I don’t think Montana wants us…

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Ok, so the very first time my boyfriend, now husband, took me on a trip to the wilds of Montana, we borrowed his dad’s Ford and loaded his 1970-something pop-up pickup camper to make the long drive across the big ‘ol state. It was 110 degrees and the air conditioning was out in the pickup and I nearly died of heat stroke by the time we made it to our campsite, where it rained just in time for us to get everything unloaded.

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More recently, a few years back, on another trip west to Montana, our pickup broke down pulling our camper on the way home from a music festival.

The time before that, same pickup issue, same music festival.

The time before that, on a family trip to Yellowstone, we had three flat tires before we even made it to Glendive, not even a quarter of the way into our trip. And that was before we hit a deer in our new-to-us pickup and then, narrowly escaped running over a motorcyclist who had wrecked on the interstate, where we spent the next three hours working as first on the scene responders, calling 911 and working with emergency crews.

Luckily I think the man was ok.

And we haven’t been back to Montana for a while.

But my husband thought he would give it another go last weekend and, well, here’s how it turned out…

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Coming Home: When the best laid plans go awry
Forum Communications

“Well, I’m on my way home now anyway,” he said on the other end of the phone. I called him for something trivial, like why the lawnmower wasn’t starting, just the kind of phone call every husband likes to get when they’re off on a manly weekend getaway. (The same way he likes that I call it a manly weekend getaway).

He’d been preparing for a trip with his dad to scout for elk in Montana for a couple weeks. The plan was to pack up the pickup and pop-up camper with essential supplies like cans of Vienna sausages, a couple sleeping bags and a spotting scope and head a few hours west into the foothills to see if they could find a good place to hunt during the season.

I was excited for him to take the time away to do something he’s passionate about. He doesn’t golf, participate in fantasy football or go to the bar to shoot darts; when you work full-time and try to run a ranch, build a house and maneuver tiny ponytails in your off hours, it doesn’t leave much time for extracurriculars. But he does bow hunt. Bowhunting is his thing.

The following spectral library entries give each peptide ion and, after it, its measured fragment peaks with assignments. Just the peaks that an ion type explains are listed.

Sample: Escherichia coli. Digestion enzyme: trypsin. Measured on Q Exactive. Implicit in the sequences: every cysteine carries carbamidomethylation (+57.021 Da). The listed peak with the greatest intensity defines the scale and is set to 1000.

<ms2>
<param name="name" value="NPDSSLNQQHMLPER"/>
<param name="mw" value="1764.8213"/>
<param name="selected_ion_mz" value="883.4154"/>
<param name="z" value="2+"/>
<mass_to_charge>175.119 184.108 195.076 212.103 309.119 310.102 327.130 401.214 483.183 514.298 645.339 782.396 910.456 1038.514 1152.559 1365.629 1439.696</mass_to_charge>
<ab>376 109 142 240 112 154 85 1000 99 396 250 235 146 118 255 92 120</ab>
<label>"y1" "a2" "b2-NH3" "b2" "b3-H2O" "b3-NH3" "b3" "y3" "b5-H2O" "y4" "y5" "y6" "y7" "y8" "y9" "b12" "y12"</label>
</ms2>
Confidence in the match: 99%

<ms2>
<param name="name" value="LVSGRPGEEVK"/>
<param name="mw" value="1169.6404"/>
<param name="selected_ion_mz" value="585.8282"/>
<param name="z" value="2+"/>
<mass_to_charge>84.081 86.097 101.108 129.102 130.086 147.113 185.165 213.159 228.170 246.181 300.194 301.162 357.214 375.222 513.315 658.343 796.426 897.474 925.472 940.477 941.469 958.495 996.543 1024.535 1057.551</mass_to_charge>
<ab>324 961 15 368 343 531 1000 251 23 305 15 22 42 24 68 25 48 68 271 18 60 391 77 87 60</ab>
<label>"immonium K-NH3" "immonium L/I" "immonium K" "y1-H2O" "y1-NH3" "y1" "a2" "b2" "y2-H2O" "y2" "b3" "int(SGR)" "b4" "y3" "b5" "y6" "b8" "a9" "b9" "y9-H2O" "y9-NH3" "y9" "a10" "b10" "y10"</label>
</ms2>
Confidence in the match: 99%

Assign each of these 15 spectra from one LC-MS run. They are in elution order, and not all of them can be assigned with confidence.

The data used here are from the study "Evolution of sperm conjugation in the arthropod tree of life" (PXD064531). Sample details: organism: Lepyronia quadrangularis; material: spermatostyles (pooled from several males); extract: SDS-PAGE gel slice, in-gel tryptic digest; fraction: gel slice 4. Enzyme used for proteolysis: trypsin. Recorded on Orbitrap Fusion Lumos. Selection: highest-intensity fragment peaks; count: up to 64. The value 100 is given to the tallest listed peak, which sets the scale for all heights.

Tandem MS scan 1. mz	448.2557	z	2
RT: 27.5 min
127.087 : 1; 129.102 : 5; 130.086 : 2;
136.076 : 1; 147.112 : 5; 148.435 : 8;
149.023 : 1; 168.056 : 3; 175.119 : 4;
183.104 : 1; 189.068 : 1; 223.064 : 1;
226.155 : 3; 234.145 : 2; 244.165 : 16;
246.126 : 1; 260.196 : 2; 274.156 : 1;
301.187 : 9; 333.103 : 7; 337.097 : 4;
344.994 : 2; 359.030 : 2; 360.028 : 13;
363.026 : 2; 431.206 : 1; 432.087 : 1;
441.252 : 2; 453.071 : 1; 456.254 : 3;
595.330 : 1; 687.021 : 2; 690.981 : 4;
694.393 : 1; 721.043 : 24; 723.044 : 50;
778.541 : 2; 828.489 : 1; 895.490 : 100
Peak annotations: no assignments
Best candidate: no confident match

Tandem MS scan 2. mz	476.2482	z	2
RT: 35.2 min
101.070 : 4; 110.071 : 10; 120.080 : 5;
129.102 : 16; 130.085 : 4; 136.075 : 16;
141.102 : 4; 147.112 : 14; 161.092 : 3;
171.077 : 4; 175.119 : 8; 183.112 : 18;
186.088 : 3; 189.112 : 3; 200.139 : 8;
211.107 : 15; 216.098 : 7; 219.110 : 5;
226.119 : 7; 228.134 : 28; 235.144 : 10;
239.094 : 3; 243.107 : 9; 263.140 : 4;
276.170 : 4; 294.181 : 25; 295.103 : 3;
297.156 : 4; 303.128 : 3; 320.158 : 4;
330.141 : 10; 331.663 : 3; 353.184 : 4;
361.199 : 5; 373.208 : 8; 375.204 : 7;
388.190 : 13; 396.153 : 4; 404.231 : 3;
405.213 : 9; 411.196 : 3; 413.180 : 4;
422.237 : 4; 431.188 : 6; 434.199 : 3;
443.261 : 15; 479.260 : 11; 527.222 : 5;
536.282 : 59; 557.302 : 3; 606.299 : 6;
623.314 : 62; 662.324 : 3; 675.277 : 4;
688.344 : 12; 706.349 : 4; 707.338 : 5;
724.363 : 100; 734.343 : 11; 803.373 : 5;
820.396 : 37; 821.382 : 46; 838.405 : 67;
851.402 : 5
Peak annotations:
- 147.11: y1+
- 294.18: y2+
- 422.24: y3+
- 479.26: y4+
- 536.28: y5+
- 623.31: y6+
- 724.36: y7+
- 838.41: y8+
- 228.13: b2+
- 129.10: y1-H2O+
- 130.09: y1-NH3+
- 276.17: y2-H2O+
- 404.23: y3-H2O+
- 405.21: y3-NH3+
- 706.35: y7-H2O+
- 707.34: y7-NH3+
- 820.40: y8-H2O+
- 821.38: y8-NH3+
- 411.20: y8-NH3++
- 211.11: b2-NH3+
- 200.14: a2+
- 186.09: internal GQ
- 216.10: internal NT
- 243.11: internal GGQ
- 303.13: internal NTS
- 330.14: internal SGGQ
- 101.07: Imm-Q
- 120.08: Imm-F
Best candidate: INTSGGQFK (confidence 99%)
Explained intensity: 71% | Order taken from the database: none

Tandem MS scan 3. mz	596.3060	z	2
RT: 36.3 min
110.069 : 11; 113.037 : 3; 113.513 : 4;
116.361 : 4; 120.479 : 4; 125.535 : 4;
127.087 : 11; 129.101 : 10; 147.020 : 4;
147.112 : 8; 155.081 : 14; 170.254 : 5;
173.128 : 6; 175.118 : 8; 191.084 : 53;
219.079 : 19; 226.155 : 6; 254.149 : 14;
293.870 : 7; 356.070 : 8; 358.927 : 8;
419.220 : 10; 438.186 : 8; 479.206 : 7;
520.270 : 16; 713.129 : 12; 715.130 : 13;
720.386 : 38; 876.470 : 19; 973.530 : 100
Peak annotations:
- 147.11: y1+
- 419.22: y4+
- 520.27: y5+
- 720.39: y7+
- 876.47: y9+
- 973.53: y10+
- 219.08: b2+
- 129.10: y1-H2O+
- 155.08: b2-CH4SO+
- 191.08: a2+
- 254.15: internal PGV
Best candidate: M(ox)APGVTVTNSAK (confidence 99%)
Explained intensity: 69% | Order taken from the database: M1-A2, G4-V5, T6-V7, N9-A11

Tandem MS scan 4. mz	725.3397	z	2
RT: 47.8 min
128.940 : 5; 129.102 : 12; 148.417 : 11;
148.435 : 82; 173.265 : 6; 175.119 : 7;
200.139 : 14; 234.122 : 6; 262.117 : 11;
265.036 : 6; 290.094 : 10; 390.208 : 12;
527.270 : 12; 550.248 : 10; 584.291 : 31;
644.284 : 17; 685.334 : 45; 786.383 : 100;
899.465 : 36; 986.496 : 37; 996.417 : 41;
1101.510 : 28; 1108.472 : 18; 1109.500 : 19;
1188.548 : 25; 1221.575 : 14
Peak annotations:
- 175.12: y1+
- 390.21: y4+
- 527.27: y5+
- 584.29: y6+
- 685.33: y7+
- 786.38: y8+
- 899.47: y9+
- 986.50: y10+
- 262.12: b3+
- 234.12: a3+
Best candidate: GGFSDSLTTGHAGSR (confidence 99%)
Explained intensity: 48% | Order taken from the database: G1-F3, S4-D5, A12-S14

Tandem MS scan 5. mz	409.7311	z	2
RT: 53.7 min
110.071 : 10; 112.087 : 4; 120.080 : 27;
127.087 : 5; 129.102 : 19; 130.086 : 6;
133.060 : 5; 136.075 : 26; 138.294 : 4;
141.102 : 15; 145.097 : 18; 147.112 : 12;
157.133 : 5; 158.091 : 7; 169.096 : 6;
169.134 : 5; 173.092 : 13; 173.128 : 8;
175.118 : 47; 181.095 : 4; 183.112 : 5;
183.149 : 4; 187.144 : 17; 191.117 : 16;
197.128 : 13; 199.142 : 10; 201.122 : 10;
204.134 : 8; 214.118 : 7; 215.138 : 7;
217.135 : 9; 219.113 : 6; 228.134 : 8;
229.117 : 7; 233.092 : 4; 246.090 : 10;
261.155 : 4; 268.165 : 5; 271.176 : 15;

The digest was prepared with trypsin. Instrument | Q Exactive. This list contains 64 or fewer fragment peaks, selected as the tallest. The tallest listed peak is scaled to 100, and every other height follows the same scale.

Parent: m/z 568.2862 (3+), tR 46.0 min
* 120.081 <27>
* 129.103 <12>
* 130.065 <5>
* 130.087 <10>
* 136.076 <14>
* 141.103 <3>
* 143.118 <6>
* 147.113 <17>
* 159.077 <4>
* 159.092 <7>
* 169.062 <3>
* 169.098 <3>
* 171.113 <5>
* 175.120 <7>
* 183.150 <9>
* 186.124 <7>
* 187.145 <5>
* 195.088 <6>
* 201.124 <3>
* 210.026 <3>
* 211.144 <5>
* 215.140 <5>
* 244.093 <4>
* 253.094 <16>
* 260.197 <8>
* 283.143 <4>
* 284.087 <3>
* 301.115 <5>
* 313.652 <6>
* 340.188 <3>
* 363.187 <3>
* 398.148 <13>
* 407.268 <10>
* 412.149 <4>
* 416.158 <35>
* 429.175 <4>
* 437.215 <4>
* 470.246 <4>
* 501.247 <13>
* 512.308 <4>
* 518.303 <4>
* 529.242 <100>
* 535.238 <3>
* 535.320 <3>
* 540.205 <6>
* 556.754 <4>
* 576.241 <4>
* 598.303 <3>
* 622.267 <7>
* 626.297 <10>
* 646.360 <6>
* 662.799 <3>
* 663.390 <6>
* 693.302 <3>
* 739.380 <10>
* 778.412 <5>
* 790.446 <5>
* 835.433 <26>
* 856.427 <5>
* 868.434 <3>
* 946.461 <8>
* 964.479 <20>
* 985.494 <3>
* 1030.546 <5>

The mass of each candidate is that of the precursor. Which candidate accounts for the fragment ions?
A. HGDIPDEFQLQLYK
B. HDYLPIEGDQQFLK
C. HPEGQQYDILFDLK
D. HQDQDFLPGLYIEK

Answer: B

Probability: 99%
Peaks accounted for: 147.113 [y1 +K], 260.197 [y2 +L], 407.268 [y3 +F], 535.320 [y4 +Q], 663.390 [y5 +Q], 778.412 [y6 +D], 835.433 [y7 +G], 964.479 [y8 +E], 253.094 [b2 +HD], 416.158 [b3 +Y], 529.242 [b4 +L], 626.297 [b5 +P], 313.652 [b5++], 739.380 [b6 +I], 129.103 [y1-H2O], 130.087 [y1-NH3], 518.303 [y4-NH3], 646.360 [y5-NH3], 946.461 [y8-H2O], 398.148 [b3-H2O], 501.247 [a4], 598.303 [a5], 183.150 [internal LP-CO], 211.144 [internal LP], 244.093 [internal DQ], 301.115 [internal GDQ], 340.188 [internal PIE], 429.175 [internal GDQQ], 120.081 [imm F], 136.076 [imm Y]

So off he went for two full days of no grooming, no vegetables, no broken down equipment and no tiny ponytails, kicking up dust, blaring the radio and howling the primal howl of his ancestors out the window of this pickup on his way to the wilderness…

Or at least that’s how I envisioned his departure that Friday evening.

But come Saturday afternoon it was apparent it didn’t end well. Actually, it sounds like it didn’t start well either.

“What happened?” I asked.

“Well, it started with the brakes,” he said, going on to explain that they were miles along a dirt road in a primitive land where cellphones are useless and bigfoot originated, when they heard the grinding noise and consequently spent the next several hours using the resourcefulness the two men honed from years of patching together old broken stuff from parts saved and scrounged off of other old broken stuff to get the brakes fixed enough to limp the pickup back to the paved roads of civilization known as the town of Ekalaka, population 343.

And while I admit I might have spoken too soon about that whole “no broken down equipment” thing, they did fix those brakes in Ekalaka, as they often do in those small town body shops.

Which was a good thing, because it turns out brakes are an imperative part of the recovery equation when you’re driving down the highway at 70 mph and the top of your camper blows completely off, sending those Vienna sausages, sleeping bags and a stray shoe or two bouncing down the highway, busted and bruised just like the broken down dreams of your manly man-cation…

“I’ve always wondered how people lose shoes on the highway,” I remarked. “See you when you get home. I’ll have the TV turned to that channel you like where they’re always fishing…”

 

Sunday Column: Full car, empty tank…

Rear View Road

In my life, by my own unscientific, not so mathematic, sort of a wild and exaggerated calculation, I estimate that I have driven approximately 7,538,390 miles.

But it’s probably more.

I mean, living 30 miles (give or take) from the nearest town and having acquired my drivers license and a 1982 Sorta Pink Ford LTD I liked to call Rosie when I was only 14, I’ve had ample opportunity to put plenty of road behind me in twenty or so years…